Stage 2. Studio time is pure excitement and energy with the boys. It feels so good to have everyone put their heads together to push towards a final product and honestly it’s just a lot of fun for the four of us. Being friends first, it’s easy to find ourselves sharing a beer and playing pool on a recording day rather than actually recording the music. It’s so easy to get sidetracked in our group when we’re hanging out, but we do always get the job done at the end of the day. I think it’s important to have that freedom, if everything is serious all the time then it’s no fun. Fortunately enough, we own our own studio and record everything ourselves so there is no time limit or costs that are running high, so we are able to nerd out on gear and try crazy things that are equally as idiotic as they are genius. You never know what’s going to happen and that’s one of the benefits of having nothing but time to create in the studio with your homies.

Stage 3. Finally, when playing live we get to share our work with our fans and the songs aren’t ours anymore – it now belongs to the audience. We share the experience altogether and the feeling is indescribable. The live performance will always lend a completely different experience than listening to the record. Meeting the fans afterward is always one of our favorite parts. Everyone is there to see you, and I think a lot of artists forget that. It’s important to go out and meet the people who traveled and paid money to come and see you. After all, if it weren’t for the fans we wouldn’t have a show.

Every aspect of music creation has its own magic and just like the shifting of seasons, they each play an essential role in the final product.”

What is the most memorable response you have had to your music?

We’ve been lucky enough to have our songs used as the first dance in a handful of weddings now.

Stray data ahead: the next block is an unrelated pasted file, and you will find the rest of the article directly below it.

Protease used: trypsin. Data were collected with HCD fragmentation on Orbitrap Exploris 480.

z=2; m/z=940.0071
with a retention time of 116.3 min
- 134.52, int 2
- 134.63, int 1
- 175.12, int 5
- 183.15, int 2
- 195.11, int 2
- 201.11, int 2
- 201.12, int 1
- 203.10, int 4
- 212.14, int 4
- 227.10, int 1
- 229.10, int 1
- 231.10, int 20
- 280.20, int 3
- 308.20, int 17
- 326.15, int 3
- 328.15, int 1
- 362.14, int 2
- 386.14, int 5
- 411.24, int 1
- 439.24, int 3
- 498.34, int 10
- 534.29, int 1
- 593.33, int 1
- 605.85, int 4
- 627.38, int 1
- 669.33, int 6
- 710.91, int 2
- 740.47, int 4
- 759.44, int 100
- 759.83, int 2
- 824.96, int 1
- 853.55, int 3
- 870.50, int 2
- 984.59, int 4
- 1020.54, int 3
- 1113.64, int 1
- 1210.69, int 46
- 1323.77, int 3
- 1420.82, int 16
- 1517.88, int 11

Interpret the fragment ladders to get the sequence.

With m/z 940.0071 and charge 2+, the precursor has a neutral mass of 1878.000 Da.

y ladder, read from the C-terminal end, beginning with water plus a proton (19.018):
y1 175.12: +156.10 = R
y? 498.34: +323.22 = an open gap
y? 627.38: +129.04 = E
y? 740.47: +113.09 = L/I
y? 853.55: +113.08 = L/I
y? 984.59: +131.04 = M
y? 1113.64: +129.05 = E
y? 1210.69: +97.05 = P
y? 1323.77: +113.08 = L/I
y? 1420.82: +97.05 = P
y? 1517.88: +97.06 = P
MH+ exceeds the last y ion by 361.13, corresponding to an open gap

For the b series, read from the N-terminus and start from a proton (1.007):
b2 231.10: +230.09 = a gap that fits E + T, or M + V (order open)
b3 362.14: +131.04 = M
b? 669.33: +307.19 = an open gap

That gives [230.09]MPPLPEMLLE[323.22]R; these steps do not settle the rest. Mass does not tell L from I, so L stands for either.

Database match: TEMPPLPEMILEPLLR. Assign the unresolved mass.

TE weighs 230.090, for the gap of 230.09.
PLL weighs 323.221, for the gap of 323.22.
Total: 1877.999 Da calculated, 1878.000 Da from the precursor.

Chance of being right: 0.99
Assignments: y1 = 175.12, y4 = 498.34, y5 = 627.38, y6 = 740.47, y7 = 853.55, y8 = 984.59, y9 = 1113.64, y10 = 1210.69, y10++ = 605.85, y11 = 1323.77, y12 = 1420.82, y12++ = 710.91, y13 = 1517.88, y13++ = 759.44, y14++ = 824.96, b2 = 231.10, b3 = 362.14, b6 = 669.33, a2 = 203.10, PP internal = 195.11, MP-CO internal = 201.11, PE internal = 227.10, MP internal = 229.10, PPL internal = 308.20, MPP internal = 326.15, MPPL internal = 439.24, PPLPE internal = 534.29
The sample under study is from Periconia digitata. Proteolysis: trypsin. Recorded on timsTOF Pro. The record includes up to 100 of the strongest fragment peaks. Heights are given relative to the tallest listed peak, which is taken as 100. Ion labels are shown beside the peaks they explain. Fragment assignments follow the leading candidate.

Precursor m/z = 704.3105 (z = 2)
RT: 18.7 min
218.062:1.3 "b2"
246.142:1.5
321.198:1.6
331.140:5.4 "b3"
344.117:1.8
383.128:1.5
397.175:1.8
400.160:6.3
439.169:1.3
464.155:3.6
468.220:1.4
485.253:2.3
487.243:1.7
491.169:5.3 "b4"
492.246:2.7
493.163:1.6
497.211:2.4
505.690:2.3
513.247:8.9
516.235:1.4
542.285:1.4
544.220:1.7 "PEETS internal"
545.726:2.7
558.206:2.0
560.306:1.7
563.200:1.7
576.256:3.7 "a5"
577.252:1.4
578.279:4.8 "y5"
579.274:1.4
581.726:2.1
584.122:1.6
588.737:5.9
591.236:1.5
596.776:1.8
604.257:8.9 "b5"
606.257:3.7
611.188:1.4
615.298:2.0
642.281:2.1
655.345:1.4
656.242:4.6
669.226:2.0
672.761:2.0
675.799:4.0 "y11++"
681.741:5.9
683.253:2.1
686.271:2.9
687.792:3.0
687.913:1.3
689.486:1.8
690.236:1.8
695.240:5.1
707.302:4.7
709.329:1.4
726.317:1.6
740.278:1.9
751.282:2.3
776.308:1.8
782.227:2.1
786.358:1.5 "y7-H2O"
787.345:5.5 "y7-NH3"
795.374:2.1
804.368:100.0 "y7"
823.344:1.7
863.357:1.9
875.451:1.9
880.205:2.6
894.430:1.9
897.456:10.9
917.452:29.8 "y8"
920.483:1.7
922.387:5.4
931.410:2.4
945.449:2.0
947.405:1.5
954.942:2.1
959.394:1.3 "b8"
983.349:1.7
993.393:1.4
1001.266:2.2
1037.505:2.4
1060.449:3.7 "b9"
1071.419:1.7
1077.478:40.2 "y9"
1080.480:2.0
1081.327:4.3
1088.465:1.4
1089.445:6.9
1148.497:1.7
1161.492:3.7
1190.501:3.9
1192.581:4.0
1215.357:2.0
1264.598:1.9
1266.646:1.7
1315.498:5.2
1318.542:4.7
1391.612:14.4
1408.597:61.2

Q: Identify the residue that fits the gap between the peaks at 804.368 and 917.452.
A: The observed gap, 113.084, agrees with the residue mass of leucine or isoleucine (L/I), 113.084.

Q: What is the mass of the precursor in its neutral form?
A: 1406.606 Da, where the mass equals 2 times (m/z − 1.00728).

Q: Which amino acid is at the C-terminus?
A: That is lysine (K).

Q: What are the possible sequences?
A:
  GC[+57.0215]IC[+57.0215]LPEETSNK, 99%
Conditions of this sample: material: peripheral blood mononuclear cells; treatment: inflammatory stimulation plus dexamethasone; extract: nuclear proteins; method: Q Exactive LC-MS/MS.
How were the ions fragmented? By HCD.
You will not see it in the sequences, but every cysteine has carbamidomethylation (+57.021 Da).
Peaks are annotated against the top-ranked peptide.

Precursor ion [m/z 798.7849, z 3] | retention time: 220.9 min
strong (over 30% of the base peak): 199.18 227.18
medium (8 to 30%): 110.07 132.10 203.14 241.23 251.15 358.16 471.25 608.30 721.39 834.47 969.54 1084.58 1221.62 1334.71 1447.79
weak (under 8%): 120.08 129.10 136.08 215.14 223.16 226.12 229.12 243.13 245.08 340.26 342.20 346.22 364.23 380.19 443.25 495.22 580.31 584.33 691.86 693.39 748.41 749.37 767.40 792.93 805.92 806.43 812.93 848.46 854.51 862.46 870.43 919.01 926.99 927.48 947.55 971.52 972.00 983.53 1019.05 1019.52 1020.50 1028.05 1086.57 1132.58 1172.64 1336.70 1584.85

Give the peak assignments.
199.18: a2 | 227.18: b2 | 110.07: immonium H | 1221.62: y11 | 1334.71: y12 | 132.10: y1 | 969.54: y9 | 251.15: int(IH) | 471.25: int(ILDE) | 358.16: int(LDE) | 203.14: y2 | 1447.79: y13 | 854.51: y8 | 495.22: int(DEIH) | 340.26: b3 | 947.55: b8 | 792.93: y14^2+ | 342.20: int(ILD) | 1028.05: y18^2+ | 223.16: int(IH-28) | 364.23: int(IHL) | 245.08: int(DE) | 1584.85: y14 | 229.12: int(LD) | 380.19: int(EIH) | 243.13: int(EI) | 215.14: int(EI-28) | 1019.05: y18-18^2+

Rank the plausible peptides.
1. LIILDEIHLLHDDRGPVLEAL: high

Our acoustic EP, “Miracle Skin” resonated with many people and it’s a huge honor to have some of these songs used in the most important moment of some people’s lives. Some of these people we have never met!

It’s truly something that doesn’t happen to many artists on this planet and is the best reminder to keep expressing ourselves and pushing forward with new music.

What’s on your current playlist?

Dua Lipa – Don’t Start Now – “Can’t stop listening because that bass has got me groovin’.”

Mac Miller – Hurt Feelings – “Because Mac.”

Dabeull – Don’t Forget it – “Love the retro-funk production and infectious melodies of this one.”

Amber Mark – Mixer – “Love the feminine power that drives this song, can’t help but move my hips.”

HER’S – What Once Was. “No explanation needed.”

Pomo, Harrison Brome – Intoxicated – “This is one of my favorite producers. He’s so good at synth-funk but in such a chilled out, minimalistic way. The way he produces and mixes his stuff is like no one I’ve ever heard – oh and he’s a Vancouver local”

No Rome – Cashmoney – “No Rome just makes me want to party with sunglasses bigger than my face.”

Breakdown the news for us: what can we expect from you in the near future?

After releasing two songs from our new batch of music, “Diamonds” & “Calypso”, we are excited to say that we will be consistently releasing a new song every 6ish weeks for at least the next year with a bunch of music videos. Being a band that loves to experiment with a variety of sounds and ideas, we want to give everyone enough time to appreciate each song’s individual character & aesthetic.
The batch of songs will wrap up as an album with additional songs & content, and we will have a few surprising features along the way that we’re excited about. We are also hoping to do some touring in 2020 and are excited to play these new songs on the stage. We’re planning on revamping our entire live set and we are quite positive that anyone who has seen us perform before will be pleasantly surprised at how different of a band we have become.

Famous last words?

Andrew: “I think a lot of people are terrified to sit in front of a computer with a blank screen or imagine writing a song while having zero knowledge on what they’re doing; that’s where we all need to remember why we stay creative.

Making music or learning production, while it’s all technical as hell, is truly about enjoying the process and embracing the lack of knowledge and following your gut. Be playful, we all hold too much judgment over ourselves and are afraid to make mistakes. Your next hit song is hidden behind that mistake – so get it over with!”

Conan: “My last words would not be as poetic as Andrews. Maybe something like “hold my beer.”

Follow Little India online